The April 30 Iraqi parliamentary elections and Turkey

The parliamentary elections, set to be the fourth since the 2003 US invasion of Iraq, have already begun with the setting up of ballot boxes abroad. A total of 21.4 million voters are going to cast their ballots in these elections. Of the 9,040 candidates vying for representative seats, just 328 new MPs will be elected.

In the meantime, votes outside the borders of Iraq were cast on April 27-28 (Sunday and Monday). The approximately 800,000 Iraqi citizens who live abroad were able to head to the ballot boxes available over two days in 19 different countries. Had the ballot boxes been made available on Saturday and Sunday, rather than Sunday and Monday, some note that even more citizens would have been able to vote. In Turkey, there are around 40,000 Iraqi citizens. Ballot boxes were available for them to cast their votes in both İstanbul and Ankara. A voting center had been planned for in Gaziantep but plans for it were cancelled after it was deemed too expensive.

When one considers that around half of the Iraqis living in Turkey are here illegally, it becomes clear that the actual number of votes cast in these elections was probably fewer than 20,000, with around 2,000 of these votes being cast in Ankara and the remainder in İstanbul. When I acted as leader of a delegation of Turkish election observers for the Iraqi parliamentary elections in 2010, there were around 6,000 Iraqi votes cast in Turkey that year. Of these, around 4,000 were cast by Iraqi Turkmen. On April 28, Iraqi military members, members of the police force, hospital workers and prison officials were able to cast their votes early. According to Iraqi electoral law, voters can vote for both the parties as well as the candidates they most prefer on their party candidate lists.

The favorite in the upcoming elections is the State of Law Coalition Party, with Nouri al-Maliki at its helm, vying for his third term as prime minister of the country. In Iraq, where violent clashes between government forces and armed groups — not to mention acts of terrorism and rampant Shiite-Sunni tension — are all part of daily life, it is never expected for any single political party or coalition to be able to receive enough seats to form a government on its own.

The Iraqi region with the greatest security problem is Anbar; in fact, the Iraqi electoral commission has already announced that voting will not occur in certain areas of the Anbar region because of this. The Anbar region, which is Iraq’s largest province, borders Jordan, Saudi Arabia and Syria. There are strong familial and political ties between the Sunni Arabs living in the Anbar region and their neighbors over the borders. The Islamic State of Iraq and the Levant (ISIL) is an effective force. If Sunni Arabs are not integrated into politics, the violence in not only the Anbar region but throughout all of Iraq will not end, nor can any permanent solutions be found.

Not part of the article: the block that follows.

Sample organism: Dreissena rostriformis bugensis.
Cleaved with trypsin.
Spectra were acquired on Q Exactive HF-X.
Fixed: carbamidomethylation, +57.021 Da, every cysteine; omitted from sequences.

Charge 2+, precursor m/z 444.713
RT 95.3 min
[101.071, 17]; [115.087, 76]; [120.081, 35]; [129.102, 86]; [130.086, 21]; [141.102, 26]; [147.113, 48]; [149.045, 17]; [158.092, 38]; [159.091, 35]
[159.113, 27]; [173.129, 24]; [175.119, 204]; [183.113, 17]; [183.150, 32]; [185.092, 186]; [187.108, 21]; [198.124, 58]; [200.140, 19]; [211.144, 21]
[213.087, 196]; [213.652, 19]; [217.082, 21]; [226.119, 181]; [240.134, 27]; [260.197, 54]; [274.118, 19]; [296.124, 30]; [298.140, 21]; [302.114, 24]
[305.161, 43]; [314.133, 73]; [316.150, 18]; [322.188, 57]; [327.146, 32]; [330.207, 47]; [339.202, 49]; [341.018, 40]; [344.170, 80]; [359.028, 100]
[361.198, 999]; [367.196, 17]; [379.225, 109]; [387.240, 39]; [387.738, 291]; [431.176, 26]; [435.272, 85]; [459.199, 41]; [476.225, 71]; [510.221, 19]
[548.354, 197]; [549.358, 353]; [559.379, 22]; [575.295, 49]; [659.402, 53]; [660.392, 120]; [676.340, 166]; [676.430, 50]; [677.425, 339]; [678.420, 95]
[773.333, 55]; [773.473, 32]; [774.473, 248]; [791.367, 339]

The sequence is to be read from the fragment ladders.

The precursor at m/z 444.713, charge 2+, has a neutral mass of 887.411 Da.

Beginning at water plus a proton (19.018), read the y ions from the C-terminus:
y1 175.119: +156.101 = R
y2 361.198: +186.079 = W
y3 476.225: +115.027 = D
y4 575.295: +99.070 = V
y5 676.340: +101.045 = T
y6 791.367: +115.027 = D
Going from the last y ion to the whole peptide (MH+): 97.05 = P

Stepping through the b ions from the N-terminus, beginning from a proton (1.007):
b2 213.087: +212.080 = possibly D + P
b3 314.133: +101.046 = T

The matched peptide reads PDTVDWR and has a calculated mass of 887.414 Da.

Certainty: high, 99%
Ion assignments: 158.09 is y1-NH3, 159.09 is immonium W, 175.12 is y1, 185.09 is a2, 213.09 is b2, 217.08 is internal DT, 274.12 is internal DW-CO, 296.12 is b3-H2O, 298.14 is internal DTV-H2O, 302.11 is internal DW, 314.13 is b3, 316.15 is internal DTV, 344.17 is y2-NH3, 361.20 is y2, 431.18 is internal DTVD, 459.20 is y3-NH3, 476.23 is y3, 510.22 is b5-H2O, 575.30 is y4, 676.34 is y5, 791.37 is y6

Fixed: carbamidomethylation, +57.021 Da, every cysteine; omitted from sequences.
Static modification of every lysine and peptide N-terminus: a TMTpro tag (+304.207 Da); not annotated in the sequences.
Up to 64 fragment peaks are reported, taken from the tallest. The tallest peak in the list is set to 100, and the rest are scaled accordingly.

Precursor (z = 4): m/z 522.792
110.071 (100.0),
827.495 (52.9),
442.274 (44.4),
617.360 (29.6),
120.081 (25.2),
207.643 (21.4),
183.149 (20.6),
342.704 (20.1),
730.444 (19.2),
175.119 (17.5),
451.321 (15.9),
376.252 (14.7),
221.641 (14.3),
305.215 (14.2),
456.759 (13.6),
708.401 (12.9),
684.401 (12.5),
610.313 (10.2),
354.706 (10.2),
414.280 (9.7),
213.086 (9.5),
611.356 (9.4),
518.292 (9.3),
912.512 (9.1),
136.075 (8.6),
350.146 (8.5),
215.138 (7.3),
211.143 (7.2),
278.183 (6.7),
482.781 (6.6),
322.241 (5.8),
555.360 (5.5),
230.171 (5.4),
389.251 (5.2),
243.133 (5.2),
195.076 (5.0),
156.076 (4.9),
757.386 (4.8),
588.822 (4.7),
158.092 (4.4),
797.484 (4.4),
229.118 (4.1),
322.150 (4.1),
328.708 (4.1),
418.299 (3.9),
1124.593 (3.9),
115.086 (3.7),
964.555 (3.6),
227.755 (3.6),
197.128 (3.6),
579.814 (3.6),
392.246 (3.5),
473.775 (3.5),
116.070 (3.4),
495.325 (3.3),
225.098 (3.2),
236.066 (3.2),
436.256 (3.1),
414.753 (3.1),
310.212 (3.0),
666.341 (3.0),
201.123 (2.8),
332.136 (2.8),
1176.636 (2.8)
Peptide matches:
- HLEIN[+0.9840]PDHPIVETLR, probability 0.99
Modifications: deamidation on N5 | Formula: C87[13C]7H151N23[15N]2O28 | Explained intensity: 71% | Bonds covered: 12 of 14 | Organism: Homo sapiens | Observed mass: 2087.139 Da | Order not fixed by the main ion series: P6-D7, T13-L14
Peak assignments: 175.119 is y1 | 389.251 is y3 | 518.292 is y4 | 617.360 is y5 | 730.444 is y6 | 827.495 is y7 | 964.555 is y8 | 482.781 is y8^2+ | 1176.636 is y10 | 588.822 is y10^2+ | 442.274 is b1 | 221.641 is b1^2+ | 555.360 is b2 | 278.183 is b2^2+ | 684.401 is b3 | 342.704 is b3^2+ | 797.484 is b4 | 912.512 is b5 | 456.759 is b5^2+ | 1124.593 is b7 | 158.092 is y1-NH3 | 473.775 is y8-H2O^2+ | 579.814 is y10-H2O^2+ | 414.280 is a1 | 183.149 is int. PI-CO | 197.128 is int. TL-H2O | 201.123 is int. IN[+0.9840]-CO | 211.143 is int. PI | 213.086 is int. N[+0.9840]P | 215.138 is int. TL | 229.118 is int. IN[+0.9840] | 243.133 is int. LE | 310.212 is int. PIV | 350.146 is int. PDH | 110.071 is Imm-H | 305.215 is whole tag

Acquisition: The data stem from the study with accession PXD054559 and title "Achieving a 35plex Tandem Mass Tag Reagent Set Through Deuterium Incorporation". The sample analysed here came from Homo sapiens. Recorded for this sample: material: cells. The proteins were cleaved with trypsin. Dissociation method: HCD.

In the meantime, Ankara and Arbil continue to become both politically and economically closer to one another. And at the same time, the crisis in trust between Ankara and Baghdad is only growing and is beginning to reflect onto Iraqi citizens. For the past two years, there has been a stronger and stronger perception among Iraqi people which could be characterized as: “Turkey is getting too involved in our domestic matters. Turkey is supporting sectarianism [Sunni] in Syria. Are we next in line?” This very real tension is, in the meantime, making it more and more difficult for Turks to engage in business in Iraq. There are a total of 1,600 Turkish companies and 45,000 Turkish citizens in Iraq. Due to terrorism as well as the tension between Ankara and Baghdad, a full 70 percent of Turkish companies and citizens only do business in the Iraqi Kurdistan region, the only stabile region in Iraq. Interestingly, there are 110 Turkish companies located in Basra, which has been close to both Turkey and Turks alike since the Ottoman times. In assessing this situation, one needs to set aside the question of who is guilty and who is innocent when looking at Ankara and Baghdad. What needs to happen instead is for foundations based on good intentions to be built.

In Turkey, the Iraqi elections will be followed closely by experienced diplomats and observers. In Baghdad, the Turkish Embassy is staffed by a very young but also experienced cadre of people. Faruk Kaymakcı is the youngest envoy ever sent by Turkey to Baghdad. At the same time though, Kaymakcı is also very experienced, with years spent as the consul to Basra. Likewise, the Turkish Embassy’s undersecretary, Efe Ceylan, is also very young but very experienced.